Kashmir dispute risk investments in India: World’s top investors

New York/ New Delhi, May 22 (KMS): A number of large foreign fund organizations, managing trillions of dollars of investor assets globally, have flagged Kashmir dispute as main potential risk to their investments in India, saying tension over the dispute could destabilize the Indian economy.

JP Morgan, one of the largest wealth managers in the world with asset under management of over 1.7 trillion US dollars, alone has flagged this dispute regarding investments in India in, at least, eight regulatory filings made by its various funds so far this month.

Besides, a number of other funds, including the India Fund managed by Aberdeen Asset Management which has over 380 billion dollars of assets under management, have listed unresolved Kashmir and other risks in their regulatory filings made with the US Securities and Exchange Commission (SEC).

Other such funds include Eaton Vance Greater India Fund, Mathews International Funds, Alps Funds (Financial Investors Trust), Franklin Templeton International Trust, Global X Funds and iShares Trust (managed by BlackRock Fund Advisors). Besides, Wasatch Funds Trust, Arthur J Gallagher & Co and Causeway Capital Management Trust have also flagged similar concerns.

When contacted, senior officials at some of these funds and other experts said such risk factors follow a generic pattern in regulatory filings by various companies and investors and not much should be read into them, but they admitted that religious conflicts and Kashmir dispute remain an overhang.

They refused to be named citing regulatory issues and due to sensitivities involved in such matters.

In a filing made by JP Morgan Trust II on May 18, the fund said: “Religious and border disputes persist in India. The longstanding dispute with Pakistan over the bordering Indian state of Jammu and Kashmir, a majority of whose population is Muslim, remains unresolved. If the Indian government is unable to control the violence and disruption associated with these tensions, the results could destabilise the economy and consequently, adversely affect the Fund’s investments.”

Similar filings have been made this month by funds like JPMorgan Trust I, JP Morgan Exchange Traded Fund Trust, JP Morgan Mutual Fund Investment Trust and JP Morgan Insurance Trust.

A few US-listed Indian and India-focussed companies have also made similar observations in their filings during 2017. These include HDFC Bank, Cognizant, Cancer Genetics, WNS Holdings, Genpact and MoneyOnMobile Inc.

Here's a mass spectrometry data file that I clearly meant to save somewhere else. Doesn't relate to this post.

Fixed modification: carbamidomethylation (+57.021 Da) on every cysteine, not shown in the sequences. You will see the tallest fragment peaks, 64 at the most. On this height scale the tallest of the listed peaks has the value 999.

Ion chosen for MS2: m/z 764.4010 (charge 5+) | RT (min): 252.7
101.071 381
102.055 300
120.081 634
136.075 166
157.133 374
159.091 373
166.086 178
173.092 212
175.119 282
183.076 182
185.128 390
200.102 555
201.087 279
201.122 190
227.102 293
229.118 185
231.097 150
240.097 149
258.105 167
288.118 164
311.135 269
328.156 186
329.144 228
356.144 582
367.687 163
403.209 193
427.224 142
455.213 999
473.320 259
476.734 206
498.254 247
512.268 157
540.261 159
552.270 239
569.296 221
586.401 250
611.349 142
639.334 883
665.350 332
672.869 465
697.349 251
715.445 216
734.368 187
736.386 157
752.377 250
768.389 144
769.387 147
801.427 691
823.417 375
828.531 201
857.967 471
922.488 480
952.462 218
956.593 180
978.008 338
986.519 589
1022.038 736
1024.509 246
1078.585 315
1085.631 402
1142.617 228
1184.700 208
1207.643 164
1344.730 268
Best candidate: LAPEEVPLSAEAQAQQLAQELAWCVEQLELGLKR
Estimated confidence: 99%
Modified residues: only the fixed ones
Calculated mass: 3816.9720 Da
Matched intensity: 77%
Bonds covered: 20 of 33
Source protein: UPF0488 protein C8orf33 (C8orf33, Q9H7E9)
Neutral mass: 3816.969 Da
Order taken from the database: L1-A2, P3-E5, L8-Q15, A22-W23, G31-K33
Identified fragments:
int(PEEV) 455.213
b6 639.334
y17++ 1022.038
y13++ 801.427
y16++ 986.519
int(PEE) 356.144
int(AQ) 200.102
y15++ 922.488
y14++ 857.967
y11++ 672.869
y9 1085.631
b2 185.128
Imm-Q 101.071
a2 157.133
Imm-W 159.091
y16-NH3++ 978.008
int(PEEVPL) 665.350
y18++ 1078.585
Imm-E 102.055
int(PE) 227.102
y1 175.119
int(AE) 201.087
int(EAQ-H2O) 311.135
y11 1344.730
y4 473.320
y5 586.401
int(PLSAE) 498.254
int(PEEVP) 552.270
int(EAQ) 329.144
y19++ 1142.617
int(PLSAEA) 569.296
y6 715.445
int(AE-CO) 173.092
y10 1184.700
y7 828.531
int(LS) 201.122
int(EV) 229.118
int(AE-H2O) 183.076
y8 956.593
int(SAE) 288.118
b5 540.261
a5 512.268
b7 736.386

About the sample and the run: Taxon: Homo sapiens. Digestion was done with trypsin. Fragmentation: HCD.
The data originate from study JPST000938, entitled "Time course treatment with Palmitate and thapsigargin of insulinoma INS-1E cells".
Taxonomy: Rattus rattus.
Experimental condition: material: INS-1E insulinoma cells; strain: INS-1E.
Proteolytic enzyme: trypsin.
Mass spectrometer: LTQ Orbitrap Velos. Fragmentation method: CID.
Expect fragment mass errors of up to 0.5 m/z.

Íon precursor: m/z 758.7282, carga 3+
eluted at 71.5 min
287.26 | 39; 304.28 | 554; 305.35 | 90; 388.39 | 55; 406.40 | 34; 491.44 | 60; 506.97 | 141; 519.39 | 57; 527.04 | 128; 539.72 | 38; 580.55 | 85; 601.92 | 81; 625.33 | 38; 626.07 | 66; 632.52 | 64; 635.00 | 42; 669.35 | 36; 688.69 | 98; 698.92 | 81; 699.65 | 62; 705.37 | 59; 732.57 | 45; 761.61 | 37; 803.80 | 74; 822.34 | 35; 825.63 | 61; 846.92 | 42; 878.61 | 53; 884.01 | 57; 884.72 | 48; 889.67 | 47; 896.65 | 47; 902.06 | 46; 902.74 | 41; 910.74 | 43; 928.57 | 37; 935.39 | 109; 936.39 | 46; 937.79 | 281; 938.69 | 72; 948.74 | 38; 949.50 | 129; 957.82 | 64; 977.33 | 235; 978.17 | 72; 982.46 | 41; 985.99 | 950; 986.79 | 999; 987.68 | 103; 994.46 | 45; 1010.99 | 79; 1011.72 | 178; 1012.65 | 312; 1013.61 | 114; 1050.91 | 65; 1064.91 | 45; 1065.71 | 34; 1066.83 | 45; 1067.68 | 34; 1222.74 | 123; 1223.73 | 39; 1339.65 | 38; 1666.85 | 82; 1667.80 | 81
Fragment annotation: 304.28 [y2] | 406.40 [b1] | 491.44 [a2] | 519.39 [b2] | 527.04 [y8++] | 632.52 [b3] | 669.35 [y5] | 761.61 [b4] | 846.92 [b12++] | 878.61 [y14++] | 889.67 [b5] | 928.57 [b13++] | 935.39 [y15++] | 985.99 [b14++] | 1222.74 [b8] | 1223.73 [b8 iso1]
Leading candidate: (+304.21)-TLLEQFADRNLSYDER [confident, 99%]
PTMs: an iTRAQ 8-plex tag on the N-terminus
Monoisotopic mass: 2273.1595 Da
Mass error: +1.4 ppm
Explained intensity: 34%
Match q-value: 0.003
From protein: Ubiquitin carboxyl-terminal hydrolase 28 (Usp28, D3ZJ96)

In the risk factors listed in one of its regulatory filings, HDFC Bank said the risks to its financial results would include instability or uncertainty in India and the other countries…”

The other risk factors listed by HDFC Bank include “tensions between India and Pakistan related to the Kashmir region or between India and China, military armament or social unrest in any part of India”, among various other political and economic risks.

In its SEC filing, Eaton Vance Greater India Fund said “Periodic sectarian conflict among India’s religious and linguistic groups could adversely affect Indian businesses, temporarily halting work of institutions, or undermine or distract from government efforts to liberalise the Indian economy.”

In its filing, Matthews International Funds also said that religious and border disputes persist in India and escalating tensions between India and Pakistan could impact the broader region.

MoneyMobile also talked about the Kashmir dispute remaining unresolved and the potential risks to its businesses.

“Any hostilities or civil unrest could adversely influence the Indian economy and, as a result, negatively affect businesses,” it added.

Cancer Genetics said a portion of its assets and operations are in India and we are subject to regulatory, economic, political and other uncertainties in India.

The India Fund said, “heightened tensions with Pakistan over Kashmir, Trump’s US presidential election victory and the Fed’s increased hawkishness for 2017 also roiled investor sentiment.”

Genpact said Southern Asia has, from time to time, experienced instances of civil unrest and hostilities among neighbouring countries, including India and Pakistan.

Alps Funds also talked about persisting religious and border disputes including Kashmir issue and said these factors are extremely difficult, if not impossible, to predict and take into account with respect to the Fund’s investments.

Franklin India Growth Fund said its investments are subject to “much greater risks of adverse events that occur in India and the surrounding regions, and may experience greater volatility than a fund that is more broadly diversified geographically.”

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